Project

The Telemetron Orchestra

When contemplating the future of life in space, we dream not only of rockets and off-world societies, but also of art, of leisure, and frequently of music. Human life in space will be not only operational, but also culturally rich. 

In order to explore this future, Nicole L'HuillierSands Fish, and Thomas Sanchez Lengeling are building the Telemetron Orchestra, a collection of novel musical instruments designed explicitly to be performed in microgravity. Born from speculation and microgravity experimentation, the Telemetrons take advantage of the poetics of the weightless environment to create a musical performance based on motion in space. The instruments are both devices and sculptures at once. They are both kinetic and aesthetic experiments, as well as explorations of interaction design in an environment where the gravitational rules we are used to do not apply. 

When contemplating the future of life in space, we dream not only of rockets and off-world societies, but also of art, of leisure, and frequently of music. Human life in space will be not only operational, but also culturally rich. 

In order to explore this future, Nicole L'HuillierSands Fish, and Thomas Sanchez Lengeling are building the Telemetron Orchestra, a collection of novel musical instruments designed explicitly to be performed in microgravity. Born from speculation and microgravity experimentation, the Telemetrons take advantage of the poetics of the weightless environment to create a musical performance based on motion in space. The instruments are both devices and sculptures at once. They are both kinetic and aesthetic experiments, as well as explorations of interaction design in an environment where the gravitational rules we are used to do not apply.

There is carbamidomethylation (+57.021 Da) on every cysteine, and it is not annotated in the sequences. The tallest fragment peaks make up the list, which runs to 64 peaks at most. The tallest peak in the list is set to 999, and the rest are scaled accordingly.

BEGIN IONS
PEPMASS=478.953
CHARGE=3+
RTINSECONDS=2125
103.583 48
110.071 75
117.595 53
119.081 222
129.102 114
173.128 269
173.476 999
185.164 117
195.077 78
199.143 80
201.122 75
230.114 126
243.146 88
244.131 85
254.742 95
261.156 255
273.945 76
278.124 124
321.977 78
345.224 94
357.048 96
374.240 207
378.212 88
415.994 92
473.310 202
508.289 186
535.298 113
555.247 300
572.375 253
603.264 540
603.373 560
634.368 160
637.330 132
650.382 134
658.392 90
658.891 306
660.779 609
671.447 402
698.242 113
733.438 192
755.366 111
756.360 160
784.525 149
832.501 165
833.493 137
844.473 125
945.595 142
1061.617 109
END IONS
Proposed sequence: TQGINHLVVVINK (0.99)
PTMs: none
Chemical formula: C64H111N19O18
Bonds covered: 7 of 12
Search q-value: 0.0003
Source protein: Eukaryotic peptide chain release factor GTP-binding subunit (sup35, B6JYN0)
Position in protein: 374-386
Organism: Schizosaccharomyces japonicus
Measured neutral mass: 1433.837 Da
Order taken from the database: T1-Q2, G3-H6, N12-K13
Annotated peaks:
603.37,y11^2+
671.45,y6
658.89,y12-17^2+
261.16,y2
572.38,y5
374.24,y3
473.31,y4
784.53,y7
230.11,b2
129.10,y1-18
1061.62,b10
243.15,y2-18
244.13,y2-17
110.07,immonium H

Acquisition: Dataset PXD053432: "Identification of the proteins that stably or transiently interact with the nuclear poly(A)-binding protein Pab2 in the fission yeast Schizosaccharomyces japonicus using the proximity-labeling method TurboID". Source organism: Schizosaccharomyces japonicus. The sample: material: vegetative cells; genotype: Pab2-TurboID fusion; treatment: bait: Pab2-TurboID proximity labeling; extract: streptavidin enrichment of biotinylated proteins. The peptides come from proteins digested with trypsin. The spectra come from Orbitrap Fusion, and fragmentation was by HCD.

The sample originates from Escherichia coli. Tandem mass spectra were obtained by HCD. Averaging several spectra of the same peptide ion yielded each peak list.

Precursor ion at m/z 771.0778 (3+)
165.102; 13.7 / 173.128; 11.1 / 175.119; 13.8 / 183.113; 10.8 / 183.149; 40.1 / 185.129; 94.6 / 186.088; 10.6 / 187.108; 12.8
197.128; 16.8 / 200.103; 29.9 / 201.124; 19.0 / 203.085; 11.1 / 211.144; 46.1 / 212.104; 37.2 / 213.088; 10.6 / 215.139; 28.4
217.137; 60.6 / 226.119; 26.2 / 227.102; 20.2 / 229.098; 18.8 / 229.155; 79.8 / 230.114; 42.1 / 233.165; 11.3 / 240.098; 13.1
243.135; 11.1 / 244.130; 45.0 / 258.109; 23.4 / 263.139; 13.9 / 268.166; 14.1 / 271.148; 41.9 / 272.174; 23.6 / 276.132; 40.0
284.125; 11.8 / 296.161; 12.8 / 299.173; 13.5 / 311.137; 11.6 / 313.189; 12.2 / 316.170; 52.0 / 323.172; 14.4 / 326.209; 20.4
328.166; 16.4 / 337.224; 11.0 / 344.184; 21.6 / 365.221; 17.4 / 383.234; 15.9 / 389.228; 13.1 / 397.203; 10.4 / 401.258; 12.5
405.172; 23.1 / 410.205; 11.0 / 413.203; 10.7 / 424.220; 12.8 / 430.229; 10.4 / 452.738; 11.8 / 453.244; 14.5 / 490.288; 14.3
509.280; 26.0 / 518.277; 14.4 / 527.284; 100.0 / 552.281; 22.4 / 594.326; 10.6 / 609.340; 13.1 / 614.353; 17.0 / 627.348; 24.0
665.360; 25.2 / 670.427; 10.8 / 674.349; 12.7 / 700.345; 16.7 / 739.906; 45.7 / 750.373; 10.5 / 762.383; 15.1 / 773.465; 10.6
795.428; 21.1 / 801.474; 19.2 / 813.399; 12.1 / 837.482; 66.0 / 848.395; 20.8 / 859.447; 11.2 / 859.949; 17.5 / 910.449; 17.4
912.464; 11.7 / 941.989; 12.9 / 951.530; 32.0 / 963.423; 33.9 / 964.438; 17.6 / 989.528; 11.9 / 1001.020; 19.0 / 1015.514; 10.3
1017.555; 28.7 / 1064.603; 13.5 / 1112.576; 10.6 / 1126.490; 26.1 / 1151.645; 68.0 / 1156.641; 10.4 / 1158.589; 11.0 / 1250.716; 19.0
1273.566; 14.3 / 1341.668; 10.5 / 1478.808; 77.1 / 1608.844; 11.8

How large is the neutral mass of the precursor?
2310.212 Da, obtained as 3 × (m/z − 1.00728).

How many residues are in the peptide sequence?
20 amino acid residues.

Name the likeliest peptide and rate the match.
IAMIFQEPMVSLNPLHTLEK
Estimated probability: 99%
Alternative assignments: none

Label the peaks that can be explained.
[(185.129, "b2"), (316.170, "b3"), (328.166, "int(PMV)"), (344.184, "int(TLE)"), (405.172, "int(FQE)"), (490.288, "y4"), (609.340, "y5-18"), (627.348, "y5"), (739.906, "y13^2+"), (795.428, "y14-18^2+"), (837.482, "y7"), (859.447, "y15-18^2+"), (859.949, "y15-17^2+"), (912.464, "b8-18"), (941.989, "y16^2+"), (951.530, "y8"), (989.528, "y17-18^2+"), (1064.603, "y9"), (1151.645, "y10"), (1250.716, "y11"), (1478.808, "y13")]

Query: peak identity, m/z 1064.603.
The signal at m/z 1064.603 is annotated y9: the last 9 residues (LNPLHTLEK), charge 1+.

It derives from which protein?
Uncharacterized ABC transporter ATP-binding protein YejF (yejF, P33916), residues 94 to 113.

During the zero gravity flight test of the first Telemetron, L'Huillier and Fish recognized the unique agency that objects in microgravity possess. There were interesting questions to ask about the dance between a human and a non-human body, and work continues to define a new body language for performance in weightlessness. However, with the most recent three Telemetrons and the first performance of the Telemetron Orchestra in August of 2019, the exploration became more focused on how these instruments might perform themselves without human interaction. Might we set the initial conditions for a musical performance, and watch it unfold in front of us? Are there unique opportunities in human performance of some instruments, while others autonomously perform themselves? Can these lessons be extended and applied to the objects of industrial design, or expand interaction design paradigms?

This work continues, exploring unique forms conducive to performance in the microgravity environment, and novel ways to capture micro-gravitational movements in order to expand cultural expression as we spend more and more time in space. Because a core motivation of this work is to inspire and enable diversity in the exploration of this cultural frontier, and because it is currently a privilege to have access to the means of experimentation, L'HuillierFish, and Sanchez Lengeling are building an open hardware platform to make it easier for future musicians to build experiments that leverage telemetry to create music.